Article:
In West Germany scuffles broke out at an election rally in Frankfurt on Friday night (10 September) as Chancellor Helmut Schmidt was about to address the crowd.
GV: crowd at SPD rally
MV: Willy Brandt steps onto podium (2 shots)
GV PAN: crowd
GV: Scuffles in crowd and police moving in. (4 shots)
MV: Helmut Schmidt steps onto podium and addresses crowd. (2 shots)
GV PAN: crowd listens.
CU: Schmidt speaking
GV: crowd listening (2 shots)
MV ZOOM TO CU: Schmidt addressing crowd.
CU and GV: crowd listening and applaud. (3 shots)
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Background: In West Germany scuffles broke out at an election rally in Frankfurt on Friday night (10 September) as Chancellor Helmut Schmidt was about to address the crowd.
SYNOPSIS: The incidents occurred as the Chancellor, who is deputy chairman of the ruling Social Democratic Party (SPD) and his colleague, ex-Chancellor Willy Brandt, the party's chairman, were opening the SPD election campaign in Germany's Hesse region. A crowd of more than 15,000 attended the rally outside Frankfurt's famous city hall and there were clearly some rival supporters among them.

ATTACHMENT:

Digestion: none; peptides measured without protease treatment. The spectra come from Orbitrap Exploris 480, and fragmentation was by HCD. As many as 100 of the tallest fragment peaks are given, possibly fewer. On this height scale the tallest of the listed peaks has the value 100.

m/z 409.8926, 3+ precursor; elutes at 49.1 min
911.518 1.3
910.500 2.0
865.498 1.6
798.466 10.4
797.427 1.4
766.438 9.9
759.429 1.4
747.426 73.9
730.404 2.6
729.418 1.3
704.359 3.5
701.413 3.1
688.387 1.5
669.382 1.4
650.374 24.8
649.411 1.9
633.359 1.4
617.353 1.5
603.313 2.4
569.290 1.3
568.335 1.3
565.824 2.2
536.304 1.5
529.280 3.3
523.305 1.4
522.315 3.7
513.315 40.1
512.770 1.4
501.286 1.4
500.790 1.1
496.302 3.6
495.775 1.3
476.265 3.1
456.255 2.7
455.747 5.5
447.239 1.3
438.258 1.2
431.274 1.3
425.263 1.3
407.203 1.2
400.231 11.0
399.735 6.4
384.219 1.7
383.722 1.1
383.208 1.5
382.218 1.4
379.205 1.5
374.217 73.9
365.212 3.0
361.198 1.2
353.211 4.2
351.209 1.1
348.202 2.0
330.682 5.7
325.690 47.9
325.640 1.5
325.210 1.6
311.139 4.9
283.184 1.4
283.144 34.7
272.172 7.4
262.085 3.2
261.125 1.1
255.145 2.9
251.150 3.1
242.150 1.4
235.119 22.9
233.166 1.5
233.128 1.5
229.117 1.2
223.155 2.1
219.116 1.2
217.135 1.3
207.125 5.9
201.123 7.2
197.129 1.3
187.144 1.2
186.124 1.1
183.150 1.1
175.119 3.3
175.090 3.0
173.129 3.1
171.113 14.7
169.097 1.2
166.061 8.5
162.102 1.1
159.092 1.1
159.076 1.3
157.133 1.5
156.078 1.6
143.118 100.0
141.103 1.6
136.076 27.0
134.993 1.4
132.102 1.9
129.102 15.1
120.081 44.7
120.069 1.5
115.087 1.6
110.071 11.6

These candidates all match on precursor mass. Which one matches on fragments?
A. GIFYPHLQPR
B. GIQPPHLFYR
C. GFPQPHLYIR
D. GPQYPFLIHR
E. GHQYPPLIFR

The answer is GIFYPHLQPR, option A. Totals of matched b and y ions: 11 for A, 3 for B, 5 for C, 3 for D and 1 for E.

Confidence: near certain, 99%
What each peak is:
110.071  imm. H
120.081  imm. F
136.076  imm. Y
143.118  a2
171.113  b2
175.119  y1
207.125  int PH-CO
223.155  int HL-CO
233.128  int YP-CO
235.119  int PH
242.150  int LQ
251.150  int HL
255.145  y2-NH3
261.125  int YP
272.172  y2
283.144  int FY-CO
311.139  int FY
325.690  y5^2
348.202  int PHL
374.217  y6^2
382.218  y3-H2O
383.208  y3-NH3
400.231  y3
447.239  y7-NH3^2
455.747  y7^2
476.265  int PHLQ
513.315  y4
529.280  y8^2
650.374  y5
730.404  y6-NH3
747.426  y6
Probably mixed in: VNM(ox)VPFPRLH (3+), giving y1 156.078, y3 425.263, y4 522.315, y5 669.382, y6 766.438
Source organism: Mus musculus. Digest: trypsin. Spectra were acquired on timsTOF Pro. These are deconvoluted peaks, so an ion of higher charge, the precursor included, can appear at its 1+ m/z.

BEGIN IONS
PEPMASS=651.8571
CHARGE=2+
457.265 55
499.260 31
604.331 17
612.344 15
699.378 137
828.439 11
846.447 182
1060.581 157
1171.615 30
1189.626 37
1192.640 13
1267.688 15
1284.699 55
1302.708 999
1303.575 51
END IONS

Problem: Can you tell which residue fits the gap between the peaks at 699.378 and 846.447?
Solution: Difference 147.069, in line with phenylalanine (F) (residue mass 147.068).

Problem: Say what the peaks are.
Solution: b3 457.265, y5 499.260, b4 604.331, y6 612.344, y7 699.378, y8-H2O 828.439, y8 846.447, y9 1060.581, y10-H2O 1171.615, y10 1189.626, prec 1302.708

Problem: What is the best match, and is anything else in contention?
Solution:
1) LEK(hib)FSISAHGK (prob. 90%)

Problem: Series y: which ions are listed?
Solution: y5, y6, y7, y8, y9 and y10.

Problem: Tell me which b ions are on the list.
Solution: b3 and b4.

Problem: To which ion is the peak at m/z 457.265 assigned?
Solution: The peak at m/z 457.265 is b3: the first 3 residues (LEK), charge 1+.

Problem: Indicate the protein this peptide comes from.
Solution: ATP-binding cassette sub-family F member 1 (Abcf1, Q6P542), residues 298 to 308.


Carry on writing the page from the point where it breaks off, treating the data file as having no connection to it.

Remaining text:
Police moved in immediately the trouble started and the disturbance was soon under control. With polling day on October 3 now only three weeks away, it is still anybody's guess as to which way the general election will go. Most recent opinion polls have shown the Chancellor's coalition of Social Democrats and Liberal Free Democrats (FDP) running neck and neck with the opposition Christian Democrats (CDU). The leaders of the opposing parties are now well into the exhausting schedule of campaign meetings which they hope will stir up interest in a so far strangely lifeless election. According to the Bonn correspondent of Britain's Financial Times newspaper, the lack of interest amongst the German people is because of the lack of any real political issues.
The coalition government headed by 57-year-old Chancellor Schmidt has now held office since 1969, and while Herr Schmidt's personal popularity is high, that of his party has been declining. It has an unimpressive record in regional elections over the last two years, and has lost control of the Upper House of the Federal Parliament. But the main danger facing the ruling coalition is the feeling that afflicts voters periodically that it is time for a change.